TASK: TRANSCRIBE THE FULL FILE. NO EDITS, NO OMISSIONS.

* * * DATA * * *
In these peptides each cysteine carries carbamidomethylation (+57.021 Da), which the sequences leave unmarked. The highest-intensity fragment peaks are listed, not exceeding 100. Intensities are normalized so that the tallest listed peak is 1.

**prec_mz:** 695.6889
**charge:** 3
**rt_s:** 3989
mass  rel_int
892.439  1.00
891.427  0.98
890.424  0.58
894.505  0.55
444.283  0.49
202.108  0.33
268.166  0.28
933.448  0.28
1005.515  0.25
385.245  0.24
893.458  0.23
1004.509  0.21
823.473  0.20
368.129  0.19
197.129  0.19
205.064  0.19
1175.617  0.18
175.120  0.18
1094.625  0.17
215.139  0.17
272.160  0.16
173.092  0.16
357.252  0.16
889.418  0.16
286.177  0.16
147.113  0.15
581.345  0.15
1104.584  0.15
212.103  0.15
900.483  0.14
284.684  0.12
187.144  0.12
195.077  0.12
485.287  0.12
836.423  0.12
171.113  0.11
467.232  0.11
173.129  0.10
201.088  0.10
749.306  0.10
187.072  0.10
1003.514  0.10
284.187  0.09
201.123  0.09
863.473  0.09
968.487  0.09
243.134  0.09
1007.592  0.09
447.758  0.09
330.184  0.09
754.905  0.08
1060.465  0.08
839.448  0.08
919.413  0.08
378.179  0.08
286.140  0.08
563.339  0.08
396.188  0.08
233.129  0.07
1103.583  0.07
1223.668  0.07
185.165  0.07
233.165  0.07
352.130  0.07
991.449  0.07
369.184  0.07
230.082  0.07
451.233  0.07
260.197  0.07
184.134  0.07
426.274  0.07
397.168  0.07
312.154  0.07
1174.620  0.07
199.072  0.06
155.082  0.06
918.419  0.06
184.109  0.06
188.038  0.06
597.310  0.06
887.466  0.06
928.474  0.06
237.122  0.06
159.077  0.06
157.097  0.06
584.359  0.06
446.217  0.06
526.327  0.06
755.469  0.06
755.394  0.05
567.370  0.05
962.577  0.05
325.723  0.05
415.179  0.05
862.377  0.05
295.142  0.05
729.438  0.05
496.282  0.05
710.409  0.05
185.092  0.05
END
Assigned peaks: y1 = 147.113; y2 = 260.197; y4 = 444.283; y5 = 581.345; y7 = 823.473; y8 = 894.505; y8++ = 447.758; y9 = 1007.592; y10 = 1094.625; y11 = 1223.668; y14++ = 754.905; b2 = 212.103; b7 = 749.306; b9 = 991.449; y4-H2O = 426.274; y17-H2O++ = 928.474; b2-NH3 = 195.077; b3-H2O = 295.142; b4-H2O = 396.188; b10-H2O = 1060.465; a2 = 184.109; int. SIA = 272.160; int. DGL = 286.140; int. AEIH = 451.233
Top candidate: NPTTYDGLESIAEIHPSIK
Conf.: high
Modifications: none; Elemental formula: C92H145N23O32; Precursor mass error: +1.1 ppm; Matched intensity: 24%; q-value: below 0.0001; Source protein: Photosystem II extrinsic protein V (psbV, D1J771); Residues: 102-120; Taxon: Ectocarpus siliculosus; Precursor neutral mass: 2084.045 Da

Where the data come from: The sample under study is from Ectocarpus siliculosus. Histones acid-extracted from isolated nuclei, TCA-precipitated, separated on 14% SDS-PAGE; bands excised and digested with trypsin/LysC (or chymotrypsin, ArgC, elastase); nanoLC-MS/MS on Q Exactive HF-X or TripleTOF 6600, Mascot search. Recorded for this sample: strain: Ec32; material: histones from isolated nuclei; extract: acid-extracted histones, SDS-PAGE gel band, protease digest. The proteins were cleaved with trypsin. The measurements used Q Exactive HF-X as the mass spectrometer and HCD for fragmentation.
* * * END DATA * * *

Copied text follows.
In these peptides each cysteine carries carbamidomethylation (+57.021 Da), which the sequences leave unmarked. The highest-intensity fragment peaks are listed, not exceeding 100. Intensities are normalized so that the tallest listed peak is 1.

**prec_mz:** 695.6889
**charge:** 3
**rt_s:** 3989
mass  rel_int
892.439  1.00
891.427  0.98
890.424  0.58
894.505  0.55
444.283  0.49
202.108  0.33
268.166  0.28
933.448  0.28
1005.515  0.25
385.245  0.24
893.458  0.23
1004.509  0.21
823.473  0.20
368.129  0.19
197.129  0.19
205.064  0.19
1175.617  0.18
175.120  0.18
1094.625  0.17
215.139  0.17
272.160  0.16
173.092  0.16
357.252  0.16
889.418  0.16
286.177  0.16
147.113  0.15
581.345  0.15
1104.584  0.15
212.103  0.15
900.483  0.14
284.684  0.12
187.144  0.12
195.077  0.12
485.287  0.12
836.423  0.12
171.113  0.11
467.232  0.11
173.129  0.10
201.088  0.10
749.306  0.10
187.072  0.10
1003.514  0.10
284.187  0.09
201.123  0.09
863.473  0.09
968.487  0.09
243.134  0.09
1007.592  0.09
447.758  0.09
330.184  0.09
754.905  0.08
1060.465  0.08
839.448  0.08
919.413  0.08
378.179  0.08
286.140  0.08
563.339  0.08
396.188  0.08
233.129  0.07
1103.583  0.07
1223.668  0.07
185.165  0.07
233.165  0.07
352.130  0.07
991.449  0.07
369.184  0.07
230.082  0.07
451.233  0.07
260.197  0.07
184.134  0.07
426.274  0.07
397.168  0.07
312.154  0.07
1174.620  0.07
199.072  0.06
155.082  0.06
918.419  0.06
184.109  0.06
188.038  0.06
597.310  0.06
887.466  0.06
928.474  0.06
237.122  0.06
159.077  0.06
157.097  0.06
584.359  0.06
446.217  0.06
526.327  0.06
755.469  0.06
755.394  0.05
567.370  0.05
962.577  0.05
325.723  0.05
415.179  0.05
862.377  0.05
295.142  0.05
729.438  0.05
496.282  0.05
710.409  0.05
185.092  0.05
END
Assigned peaks: y1 = 147.113; y2 = 260.197; y4 = 444.283; y5 = 581.345; y7 = 823.473; y8 = 894.505; y8++ = 447.758; y9 = 1007.592; y10 = 1094.625; y11 = 1223.668; y14++ = 754.905; b2 = 212.103; b7 = 749.306; b9 = 991.449; y4-H2O = 426.274; y17-H2O++ = 928.474; b2-NH3 = 195.077; b3-H2O = 295.142; b4-H2O = 396.188; b10-H2O = 1060.465; a2 = 184.109; int. SIA = 272.160; int. DGL = 286.140; int. AEIH = 451.233
Top candidate: NPTTYDGLESIAEIHPSIK
Conf.: high
Modifications: none; Elemental formula: C92H145N23O32; Precursor mass error: +1.1 ppm; Matched intensity: 24%; q-value: below 0.0001; Source protein: Photosystem II extrinsic protein V (psbV, D1J771); Residues: 102-120; Taxon: Ectocarpus siliculosus; Precursor neutral mass: 2084.045 Da

Where the data come from: The sample under study is from Ectocarpus siliculosus. Histones acid-extracted from isolated nuclei, TCA-precipitated, separated on 14% SDS-PAGE; bands excised and digested with trypsin/LysC (or chymotrypsin, ArgC, elastase); nanoLC-MS/MS on Q Exactive HF-X or TripleTOF 6600, Mascot search. Recorded for this sample: strain: Ec32; material: histones from isolated nuclei; extract: acid-extracted histones, SDS-PAGE gel band, protease digest. The proteins were cleaved with trypsin. The measurements used Q Exactive HF-X as the mass spectrometer and HCD for fragmentation.